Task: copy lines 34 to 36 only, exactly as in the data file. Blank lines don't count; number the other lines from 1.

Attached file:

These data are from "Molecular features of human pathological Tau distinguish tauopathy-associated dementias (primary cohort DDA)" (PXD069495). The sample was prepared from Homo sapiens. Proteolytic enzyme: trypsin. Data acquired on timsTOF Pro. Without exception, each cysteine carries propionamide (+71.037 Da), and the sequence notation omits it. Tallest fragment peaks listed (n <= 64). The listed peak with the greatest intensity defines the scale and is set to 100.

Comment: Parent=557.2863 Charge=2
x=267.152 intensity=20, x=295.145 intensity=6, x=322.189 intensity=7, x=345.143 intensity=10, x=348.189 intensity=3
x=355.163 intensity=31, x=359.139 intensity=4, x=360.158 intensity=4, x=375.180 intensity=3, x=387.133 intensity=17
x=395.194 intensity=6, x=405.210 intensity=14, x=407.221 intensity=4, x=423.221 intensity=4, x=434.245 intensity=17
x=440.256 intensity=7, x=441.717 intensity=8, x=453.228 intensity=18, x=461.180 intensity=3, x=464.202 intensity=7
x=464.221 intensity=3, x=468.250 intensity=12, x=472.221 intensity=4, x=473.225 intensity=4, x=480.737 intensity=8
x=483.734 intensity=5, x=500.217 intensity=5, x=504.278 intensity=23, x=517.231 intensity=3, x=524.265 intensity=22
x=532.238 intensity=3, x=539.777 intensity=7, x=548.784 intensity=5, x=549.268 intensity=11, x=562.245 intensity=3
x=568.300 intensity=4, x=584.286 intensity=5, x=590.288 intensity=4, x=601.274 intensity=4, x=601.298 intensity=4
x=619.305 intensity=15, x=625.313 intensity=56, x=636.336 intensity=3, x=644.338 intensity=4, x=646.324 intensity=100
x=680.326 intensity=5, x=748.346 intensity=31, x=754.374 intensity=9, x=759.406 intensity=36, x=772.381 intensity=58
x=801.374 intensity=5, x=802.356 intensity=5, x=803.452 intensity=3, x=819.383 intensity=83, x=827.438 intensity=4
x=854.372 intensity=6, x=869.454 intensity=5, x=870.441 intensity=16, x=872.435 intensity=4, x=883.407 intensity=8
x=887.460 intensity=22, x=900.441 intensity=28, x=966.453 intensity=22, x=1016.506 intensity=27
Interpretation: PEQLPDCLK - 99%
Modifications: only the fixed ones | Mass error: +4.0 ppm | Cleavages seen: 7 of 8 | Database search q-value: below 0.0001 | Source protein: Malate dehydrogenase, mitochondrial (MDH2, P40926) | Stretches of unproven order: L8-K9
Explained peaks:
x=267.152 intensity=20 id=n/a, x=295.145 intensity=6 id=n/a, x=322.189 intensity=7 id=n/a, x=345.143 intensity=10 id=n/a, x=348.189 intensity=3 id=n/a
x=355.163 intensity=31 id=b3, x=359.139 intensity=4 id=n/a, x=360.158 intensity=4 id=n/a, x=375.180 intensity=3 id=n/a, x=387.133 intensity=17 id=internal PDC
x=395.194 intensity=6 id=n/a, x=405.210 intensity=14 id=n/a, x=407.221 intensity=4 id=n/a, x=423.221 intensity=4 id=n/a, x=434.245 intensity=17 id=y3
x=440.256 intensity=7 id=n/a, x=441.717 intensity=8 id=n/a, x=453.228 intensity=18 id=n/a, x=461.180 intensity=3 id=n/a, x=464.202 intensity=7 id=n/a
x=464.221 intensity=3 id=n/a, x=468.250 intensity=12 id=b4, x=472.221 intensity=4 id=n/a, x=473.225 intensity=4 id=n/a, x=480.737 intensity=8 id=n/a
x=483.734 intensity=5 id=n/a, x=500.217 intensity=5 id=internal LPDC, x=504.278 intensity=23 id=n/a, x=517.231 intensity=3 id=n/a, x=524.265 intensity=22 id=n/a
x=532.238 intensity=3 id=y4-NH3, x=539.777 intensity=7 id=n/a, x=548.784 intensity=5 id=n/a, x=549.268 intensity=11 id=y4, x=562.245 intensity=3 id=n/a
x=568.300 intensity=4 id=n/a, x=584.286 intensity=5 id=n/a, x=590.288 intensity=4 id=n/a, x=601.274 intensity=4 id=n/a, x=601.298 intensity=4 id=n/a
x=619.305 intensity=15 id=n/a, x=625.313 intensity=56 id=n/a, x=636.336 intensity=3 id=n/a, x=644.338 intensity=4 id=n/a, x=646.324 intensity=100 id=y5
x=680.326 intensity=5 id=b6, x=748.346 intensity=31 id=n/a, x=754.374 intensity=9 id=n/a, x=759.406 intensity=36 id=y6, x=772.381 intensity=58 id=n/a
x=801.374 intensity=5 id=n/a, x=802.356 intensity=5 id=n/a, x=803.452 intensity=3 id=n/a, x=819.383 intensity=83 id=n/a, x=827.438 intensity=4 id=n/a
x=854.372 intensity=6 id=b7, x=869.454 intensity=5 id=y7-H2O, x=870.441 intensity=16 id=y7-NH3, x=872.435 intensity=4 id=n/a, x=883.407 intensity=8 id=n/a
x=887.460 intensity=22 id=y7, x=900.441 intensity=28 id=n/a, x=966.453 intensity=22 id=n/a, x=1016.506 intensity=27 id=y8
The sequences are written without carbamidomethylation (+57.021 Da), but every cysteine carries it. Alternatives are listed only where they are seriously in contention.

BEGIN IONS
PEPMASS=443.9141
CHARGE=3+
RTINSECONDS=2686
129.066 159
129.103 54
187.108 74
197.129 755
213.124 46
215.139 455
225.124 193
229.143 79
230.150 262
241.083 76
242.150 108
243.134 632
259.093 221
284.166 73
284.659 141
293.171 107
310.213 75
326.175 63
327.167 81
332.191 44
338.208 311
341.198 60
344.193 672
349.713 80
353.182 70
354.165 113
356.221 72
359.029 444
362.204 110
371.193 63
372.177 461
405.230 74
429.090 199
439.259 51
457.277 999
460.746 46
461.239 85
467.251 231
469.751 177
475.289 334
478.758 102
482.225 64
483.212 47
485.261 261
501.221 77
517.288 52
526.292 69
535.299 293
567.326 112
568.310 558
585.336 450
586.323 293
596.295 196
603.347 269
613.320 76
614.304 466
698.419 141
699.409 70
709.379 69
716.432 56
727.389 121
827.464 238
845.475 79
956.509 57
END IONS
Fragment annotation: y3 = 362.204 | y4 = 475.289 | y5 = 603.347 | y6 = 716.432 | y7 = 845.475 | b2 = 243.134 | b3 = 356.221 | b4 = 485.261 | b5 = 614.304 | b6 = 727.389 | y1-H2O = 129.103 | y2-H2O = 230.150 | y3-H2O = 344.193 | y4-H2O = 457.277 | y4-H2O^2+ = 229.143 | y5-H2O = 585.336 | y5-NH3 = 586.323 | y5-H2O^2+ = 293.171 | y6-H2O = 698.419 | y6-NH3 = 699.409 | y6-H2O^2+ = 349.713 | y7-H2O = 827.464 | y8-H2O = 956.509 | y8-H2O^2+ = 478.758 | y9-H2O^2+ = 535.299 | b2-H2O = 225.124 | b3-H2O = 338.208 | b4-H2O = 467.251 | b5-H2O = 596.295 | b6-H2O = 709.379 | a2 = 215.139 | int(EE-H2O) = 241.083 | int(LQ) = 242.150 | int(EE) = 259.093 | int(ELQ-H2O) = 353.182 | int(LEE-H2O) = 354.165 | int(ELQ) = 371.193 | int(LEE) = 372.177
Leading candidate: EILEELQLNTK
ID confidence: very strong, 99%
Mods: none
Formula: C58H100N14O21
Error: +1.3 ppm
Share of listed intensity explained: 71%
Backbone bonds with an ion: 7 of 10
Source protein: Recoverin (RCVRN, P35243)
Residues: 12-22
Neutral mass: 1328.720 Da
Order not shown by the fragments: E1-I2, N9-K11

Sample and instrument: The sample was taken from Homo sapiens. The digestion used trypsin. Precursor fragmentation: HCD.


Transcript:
PEPMASS=443.9141
CHARGE=3+
RTINSECONDS=2686